American Horses Deeds Ini England, Daily Racing Form, 1913-12-09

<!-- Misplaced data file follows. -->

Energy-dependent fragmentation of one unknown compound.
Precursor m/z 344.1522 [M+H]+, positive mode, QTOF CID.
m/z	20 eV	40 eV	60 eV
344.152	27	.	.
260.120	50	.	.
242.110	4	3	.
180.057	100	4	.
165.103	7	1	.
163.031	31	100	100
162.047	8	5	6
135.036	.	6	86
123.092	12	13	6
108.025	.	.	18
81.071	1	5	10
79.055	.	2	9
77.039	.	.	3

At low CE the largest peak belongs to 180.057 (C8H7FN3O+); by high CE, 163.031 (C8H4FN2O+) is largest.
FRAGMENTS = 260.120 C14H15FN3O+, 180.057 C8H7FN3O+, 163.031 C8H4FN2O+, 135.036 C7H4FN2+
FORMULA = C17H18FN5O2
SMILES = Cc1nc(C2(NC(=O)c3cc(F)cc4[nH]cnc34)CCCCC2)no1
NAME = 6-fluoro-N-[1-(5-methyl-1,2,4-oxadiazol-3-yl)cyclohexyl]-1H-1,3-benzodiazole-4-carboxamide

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AMERICAN HORSES DEEDS IN ENGLAND Although Mr. H. P. Whitneys horses did not do as well as had been anticipated during the recently-ended Hat racing season, Amcrican-brcd animals again annexed quite a goodly share of the years prizes, winning, as a matter of fact, over 100 races, worth between 50,000 and 200.000. Tracery was, of course, the bright particular star amongst them, and he cannot be regarded as otherwise than unlucky not to have headed the list of successful individuals. Had he won either the Ascot Gold Cup or Jockey Club Stakes he would, of course, have done so easily, but as it is. he is a close third to Jest aud The Tetrarch, with -a trifle over 0,000 to bis credit. Curiously enough. Mr. Belmont, his owner, had only one other winning representative in this country last season, this being the four-year-old, Golden Rock, another son of Rock Sand, which carried off the Chesterfield Welter Handicap at Doncastcr Spring Meeting. Mr. Whitneys winning total worked out at just over 5,000 the result of IS successes credited to 13 horses. To the total named the speedy Har-moulcon was the best contributor, the value of the three races he accounted for the 50th New Biennial Stakes at Ascot, the Harewood Handicap at York,, and the Great Eastern Railway Handicap at headquarters amounting to 2,075. Meeting House won the Crawfurd Plate at the Craven Meeting, and at the First Spring contrived to stay the Two Thousand Guineas distance well enough to finish third to Louvois and Craganour. Afterwards, he was rather disappointing, but as he won one of the Ascot Biennial events, wortli ,100 he did not do so badly as many of his stable companions. Borrow, which like his frequent rival, Diadumenos, was a model of consistency in a year so notable for upsets in form, captured the Ayr Cup, and subsequently beat White Star and Hornets Beauty in the Challenge Stakes at Newmarket, so that he, too, paid his way, but very few of the remainder of Joyners charges did anything to justify their retention as inmates of the Balaton Lodge boxes. Several of Mr. Whitneys horses not long ago returned to the land of their birth, where it is believed there arc better prospects for the resumption of racing than there have been for some years past, and this will account, too, for the fact that so few yearlings were sent over this autumn to Joyner. The popular trainer, however, will, it is understood, have charge of a number of Lord Lonsdales horses In future, and it will be interesting to sec the result of his handling of the home-bred -product. Up to the very last day of the season, Mr. Louis Wiuans string of expensive race horses had earned less than ,0CO as a result of their years work, while to make matters worse. Lady Eileen had died suddenly a few days previously without making any contribution towards her purchase price. Just as the curtain was about to fall, however, the American-bred Dalmatian, putting unwonted resolution into his work for once, snatched the spoils of the Manchester November Handicap from Work-girl, whose friends had felt justified in regarding their money as won. Sir Martin, on the previous day. had won the Ellesmere Welter Handicap, and it is melancholy to reflect that this undoubtedly good horse has failed, from one cause and another generally ill-luck of some sort to account for more than one race since he carried off the Coronation Cup in 1910. Mr. Winans as is well-known, has a partiality for American-bred horses, but on the whole ho has reaped little reward for his belief In them, for in spite of his last Saturdays victory, Dalmatians balance must be well on the wrong side, while Adam Bede, though he did so well last year with the Duke of York Stakes and the Cambridgeshire to bis credit, has not contributed a penny this year. Apart from Dalmatian and Sir Martin, in fact, the only American to win for Mr. Winans was Brigham Young, by Ogden out of Caprice, and he only landed a paltry hundred sovereigns. "Augur," in London Sporting Life.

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